Acting within the existing obsolete and dysfunctional political and social structures that consistently fail to respond to environmental and social challenges, decolonising infrastructure moves from the question of ‘how the world is breaking down’ to that of ‘how the world gets put back together’.9 In the radical process of putting the broken pieces back together, a novel interdisciplinary and transdisciplinary practice of infrastructure architecture can take shape that will address the questions of the grounds of action and design methods, imagining a world that can be lived and organised differently. In this broken world, despite the limited natural resources, ‘failure is a raw, limitless field of value’, as Keller Easterling writes in her text ‘A Losing Game: Harnessing Failure’.10 The failure of the modern project of development in the age of petroleum-based industry has left the planet in a climatic crisis and has increasingly extended the ‘sacrifice zones’ from places far from the centres of so-called civilisation to everywhere on this planet.11 In this situation of omnipresent failure, mass migration due to climate change and to the crisis of capitalism, Easterling proposes that engaging with failure could unveil a new global geography of value. The practice of repair as an emergent tendency, in response to failure at the ‘intersection of politics, ecology and economy’,12 could challenge the idea of human-centred development.


This short text is part of an ongoing series of experiments called Oily Stories that is in search of imagining a hospitable ground and decolonising infrastructure. Oily Stories tells decolonising stories of oil, set in ecologies shaped by oil. Situated mostly in the Gulf region and the Iranian context,13 the series works with the materiality, history and politics of oil and its encounters with different materials, environments, structures, bodies and political forces. In the manner of oil, these stories are leaked; they spill out of the infrastructure of petroleum, flow over boundaries and expand their environmental, political and social effects by polluting the grand narratives, ‘white geology’,14 and other subjugating forces. As part of this project, ‘Sludge’ specifically challenges the modern project of ‘development’ through forms of both textual and visual storytelling, using oil sludge as a starting point and metaphor for being stuck in a petroleum-driven world. Oil sludge is created when oil is mixed with soil and dust – basically, when it leaks out of petroleum infrastructure. Being stuck in sludge refers to how deeply interwoven with our lives oil has become: it even flows in our veins, due to the foods and medicines we take that are produced in connection to the petroleum industry. At the same time, the pollution, waste, global warming and environmental crisis form another metaphoric sludge that doesn’t allow us to move on: a massive sign of the failure of the modern project that started with the discovery of oil through colonisation. Following Easterling’s idea of using failure as the raw material for envisioning a new world, ‘Sludge’ addresses the broken infrastructure of oil as well as the unwanted side effects of the petroleum industry, imagining how a world beyond petroleum is to be constructed from these failures and flaws. The theoretical framework of these stories follows Walter D. Mignolo’s decolonial work of ‘de-linking’ from coloniality and ‘re-existing’ beyond colonial logic.15 A decolonised world is imagined to be a world beyond petroleum, free from the burdens of oil politics, wars, terrorism, dictatorship, colonisation, environmental crisis and forced migration: a hospitable ground.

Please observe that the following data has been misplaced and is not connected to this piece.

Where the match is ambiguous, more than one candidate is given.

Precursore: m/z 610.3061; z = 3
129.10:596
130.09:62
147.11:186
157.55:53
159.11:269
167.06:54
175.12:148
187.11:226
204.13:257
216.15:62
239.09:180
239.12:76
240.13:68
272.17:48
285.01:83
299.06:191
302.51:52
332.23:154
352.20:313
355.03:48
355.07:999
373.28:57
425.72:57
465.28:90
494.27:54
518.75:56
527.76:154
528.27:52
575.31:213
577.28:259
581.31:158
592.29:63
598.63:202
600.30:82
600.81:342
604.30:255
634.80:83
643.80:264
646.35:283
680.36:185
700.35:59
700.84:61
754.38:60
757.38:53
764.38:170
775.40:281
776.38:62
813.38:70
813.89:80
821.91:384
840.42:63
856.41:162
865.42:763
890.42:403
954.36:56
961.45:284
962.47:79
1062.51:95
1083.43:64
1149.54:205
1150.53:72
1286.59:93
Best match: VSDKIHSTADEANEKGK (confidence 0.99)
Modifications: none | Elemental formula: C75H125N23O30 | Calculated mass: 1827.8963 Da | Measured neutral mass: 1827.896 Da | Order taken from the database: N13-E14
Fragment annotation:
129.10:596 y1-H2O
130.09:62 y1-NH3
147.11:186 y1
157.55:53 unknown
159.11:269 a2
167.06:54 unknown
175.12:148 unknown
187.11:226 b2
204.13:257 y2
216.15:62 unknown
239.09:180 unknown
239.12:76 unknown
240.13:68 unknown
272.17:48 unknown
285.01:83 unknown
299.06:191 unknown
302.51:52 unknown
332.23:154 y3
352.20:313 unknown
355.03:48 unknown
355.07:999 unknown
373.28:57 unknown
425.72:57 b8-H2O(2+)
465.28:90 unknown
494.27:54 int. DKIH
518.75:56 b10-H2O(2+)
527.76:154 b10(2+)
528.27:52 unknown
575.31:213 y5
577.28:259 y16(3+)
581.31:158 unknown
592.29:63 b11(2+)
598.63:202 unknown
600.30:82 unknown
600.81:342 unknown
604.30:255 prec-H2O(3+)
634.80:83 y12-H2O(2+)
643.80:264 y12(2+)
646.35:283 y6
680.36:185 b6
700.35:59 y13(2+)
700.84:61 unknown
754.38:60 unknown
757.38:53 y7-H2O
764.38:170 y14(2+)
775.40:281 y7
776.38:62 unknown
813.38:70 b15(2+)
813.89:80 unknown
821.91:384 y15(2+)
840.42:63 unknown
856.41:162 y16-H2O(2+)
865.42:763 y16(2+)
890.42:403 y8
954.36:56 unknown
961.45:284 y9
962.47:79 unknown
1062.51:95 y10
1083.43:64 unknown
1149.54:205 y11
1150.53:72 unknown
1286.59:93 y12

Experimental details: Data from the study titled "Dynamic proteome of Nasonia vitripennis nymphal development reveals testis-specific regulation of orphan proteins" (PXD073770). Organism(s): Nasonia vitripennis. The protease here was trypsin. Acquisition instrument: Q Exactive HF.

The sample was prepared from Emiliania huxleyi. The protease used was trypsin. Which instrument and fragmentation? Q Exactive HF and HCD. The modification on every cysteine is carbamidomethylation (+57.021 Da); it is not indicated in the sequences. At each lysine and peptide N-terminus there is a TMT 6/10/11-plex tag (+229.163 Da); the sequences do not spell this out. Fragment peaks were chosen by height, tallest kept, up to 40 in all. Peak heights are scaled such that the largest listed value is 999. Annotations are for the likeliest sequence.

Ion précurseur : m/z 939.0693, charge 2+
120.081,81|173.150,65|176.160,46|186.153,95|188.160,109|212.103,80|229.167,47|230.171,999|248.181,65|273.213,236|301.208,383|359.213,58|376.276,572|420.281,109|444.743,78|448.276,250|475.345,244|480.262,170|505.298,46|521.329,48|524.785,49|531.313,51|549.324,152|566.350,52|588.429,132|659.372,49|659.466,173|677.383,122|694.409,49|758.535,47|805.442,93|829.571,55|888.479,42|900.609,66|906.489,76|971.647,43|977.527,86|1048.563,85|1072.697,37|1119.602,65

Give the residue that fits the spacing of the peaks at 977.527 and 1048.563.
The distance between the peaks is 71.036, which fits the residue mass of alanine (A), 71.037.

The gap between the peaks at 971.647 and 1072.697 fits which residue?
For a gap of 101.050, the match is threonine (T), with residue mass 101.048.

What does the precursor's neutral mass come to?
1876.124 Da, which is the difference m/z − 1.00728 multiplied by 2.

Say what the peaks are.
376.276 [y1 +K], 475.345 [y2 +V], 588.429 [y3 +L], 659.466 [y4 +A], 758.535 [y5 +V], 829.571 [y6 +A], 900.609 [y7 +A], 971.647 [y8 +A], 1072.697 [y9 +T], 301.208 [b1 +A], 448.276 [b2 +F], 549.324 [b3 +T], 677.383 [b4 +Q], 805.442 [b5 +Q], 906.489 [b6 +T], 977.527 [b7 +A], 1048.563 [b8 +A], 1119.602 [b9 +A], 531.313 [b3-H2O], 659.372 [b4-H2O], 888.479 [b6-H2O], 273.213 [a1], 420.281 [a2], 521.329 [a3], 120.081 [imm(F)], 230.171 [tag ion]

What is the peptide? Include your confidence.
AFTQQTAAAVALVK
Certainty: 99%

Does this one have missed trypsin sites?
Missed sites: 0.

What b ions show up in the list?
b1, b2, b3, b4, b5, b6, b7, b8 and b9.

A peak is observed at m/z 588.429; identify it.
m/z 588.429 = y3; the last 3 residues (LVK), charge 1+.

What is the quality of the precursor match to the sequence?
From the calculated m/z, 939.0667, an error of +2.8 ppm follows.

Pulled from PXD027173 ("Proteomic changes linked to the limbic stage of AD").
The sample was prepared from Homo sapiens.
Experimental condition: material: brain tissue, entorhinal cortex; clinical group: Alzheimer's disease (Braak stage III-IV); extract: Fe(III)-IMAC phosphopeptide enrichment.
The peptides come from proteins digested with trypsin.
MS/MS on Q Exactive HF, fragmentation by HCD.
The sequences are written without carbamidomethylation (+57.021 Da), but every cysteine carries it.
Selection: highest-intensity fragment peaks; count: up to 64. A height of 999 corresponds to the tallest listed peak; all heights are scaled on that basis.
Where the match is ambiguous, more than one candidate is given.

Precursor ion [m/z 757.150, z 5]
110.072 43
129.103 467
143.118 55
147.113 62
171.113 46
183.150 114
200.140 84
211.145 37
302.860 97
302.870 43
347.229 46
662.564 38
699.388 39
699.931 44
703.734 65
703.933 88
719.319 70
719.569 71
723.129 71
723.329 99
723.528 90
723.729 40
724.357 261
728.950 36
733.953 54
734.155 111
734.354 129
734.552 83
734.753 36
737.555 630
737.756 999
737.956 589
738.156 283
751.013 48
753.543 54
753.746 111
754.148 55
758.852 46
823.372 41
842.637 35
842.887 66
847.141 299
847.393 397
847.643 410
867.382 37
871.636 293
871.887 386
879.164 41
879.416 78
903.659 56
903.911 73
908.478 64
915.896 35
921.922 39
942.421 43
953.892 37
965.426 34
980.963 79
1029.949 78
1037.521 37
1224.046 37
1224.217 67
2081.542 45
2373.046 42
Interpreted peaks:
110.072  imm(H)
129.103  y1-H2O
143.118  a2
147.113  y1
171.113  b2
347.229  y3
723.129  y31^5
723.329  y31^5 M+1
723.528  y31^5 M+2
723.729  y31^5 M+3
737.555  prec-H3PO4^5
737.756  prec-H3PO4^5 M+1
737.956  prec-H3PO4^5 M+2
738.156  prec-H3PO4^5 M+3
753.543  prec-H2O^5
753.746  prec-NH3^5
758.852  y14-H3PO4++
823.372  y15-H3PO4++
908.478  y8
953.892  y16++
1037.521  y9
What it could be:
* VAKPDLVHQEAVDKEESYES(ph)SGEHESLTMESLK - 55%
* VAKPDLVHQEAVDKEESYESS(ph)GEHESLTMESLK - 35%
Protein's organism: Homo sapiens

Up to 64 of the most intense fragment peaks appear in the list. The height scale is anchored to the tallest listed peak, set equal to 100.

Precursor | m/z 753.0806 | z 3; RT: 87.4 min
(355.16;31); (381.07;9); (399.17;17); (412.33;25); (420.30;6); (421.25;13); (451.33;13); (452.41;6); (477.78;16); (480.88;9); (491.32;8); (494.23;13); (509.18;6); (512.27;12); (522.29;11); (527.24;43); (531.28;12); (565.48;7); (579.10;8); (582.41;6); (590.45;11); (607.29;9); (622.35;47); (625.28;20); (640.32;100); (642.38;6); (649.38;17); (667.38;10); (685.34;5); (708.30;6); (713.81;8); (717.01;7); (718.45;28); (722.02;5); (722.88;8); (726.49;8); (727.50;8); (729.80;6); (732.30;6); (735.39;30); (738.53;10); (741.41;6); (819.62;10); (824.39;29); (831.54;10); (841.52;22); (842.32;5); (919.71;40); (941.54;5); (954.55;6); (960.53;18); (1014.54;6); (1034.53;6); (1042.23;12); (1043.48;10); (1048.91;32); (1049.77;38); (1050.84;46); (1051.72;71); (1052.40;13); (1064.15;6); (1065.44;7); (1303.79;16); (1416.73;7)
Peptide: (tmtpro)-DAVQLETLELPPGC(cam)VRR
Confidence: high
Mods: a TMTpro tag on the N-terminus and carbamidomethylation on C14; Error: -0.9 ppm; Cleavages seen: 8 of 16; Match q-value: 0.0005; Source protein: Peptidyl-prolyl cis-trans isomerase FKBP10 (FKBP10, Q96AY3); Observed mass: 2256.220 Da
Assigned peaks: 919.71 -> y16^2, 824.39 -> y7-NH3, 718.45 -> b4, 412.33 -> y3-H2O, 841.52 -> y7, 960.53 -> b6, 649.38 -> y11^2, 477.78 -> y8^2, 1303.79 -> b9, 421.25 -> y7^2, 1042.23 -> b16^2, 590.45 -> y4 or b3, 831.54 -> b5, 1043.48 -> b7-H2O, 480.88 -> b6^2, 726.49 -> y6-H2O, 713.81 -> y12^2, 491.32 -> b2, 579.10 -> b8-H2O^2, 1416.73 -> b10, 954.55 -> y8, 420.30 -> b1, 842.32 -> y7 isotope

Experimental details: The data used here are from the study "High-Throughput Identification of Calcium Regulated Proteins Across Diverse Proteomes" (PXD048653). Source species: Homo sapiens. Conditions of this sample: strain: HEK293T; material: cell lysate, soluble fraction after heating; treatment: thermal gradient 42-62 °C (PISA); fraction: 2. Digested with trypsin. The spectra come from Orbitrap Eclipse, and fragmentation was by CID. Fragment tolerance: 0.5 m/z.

Sepideh Karami Image 1

The Goddess of Oil (drawing by Sepideh Karami, 2020).

Sepideh Karami Image 2

The Goddess of Oil (drawing by Sepideh Karami, 2020).

The project imagines an underground infrastructure that takes shape and grows to clean the world of petroleum and thereby repair the planet. Underground there are goddesses of oil, protagonists of the story who wait for failures of the modern project represented by petroleum waste, leaking pipelines, oil pits, and other failed infrastructure which oil leaves to meet the soil, absorbing, collecting and restoring the leaked oil to its original loci in-between the strata of the Earth. By removing the oil from the surface of the planet, they delink life from oil; delinking from the colonial narrative as the narrative of flawless modernity.

Sepideh Karami Image 3

A diagram of claiming land and its resources (drawing by Sepideh Karami, 2021). The original photograph shows oil mining “pioneers” in the Middle East, having picnic near Masjed Soleyman, Iran 1900.

1. Pipes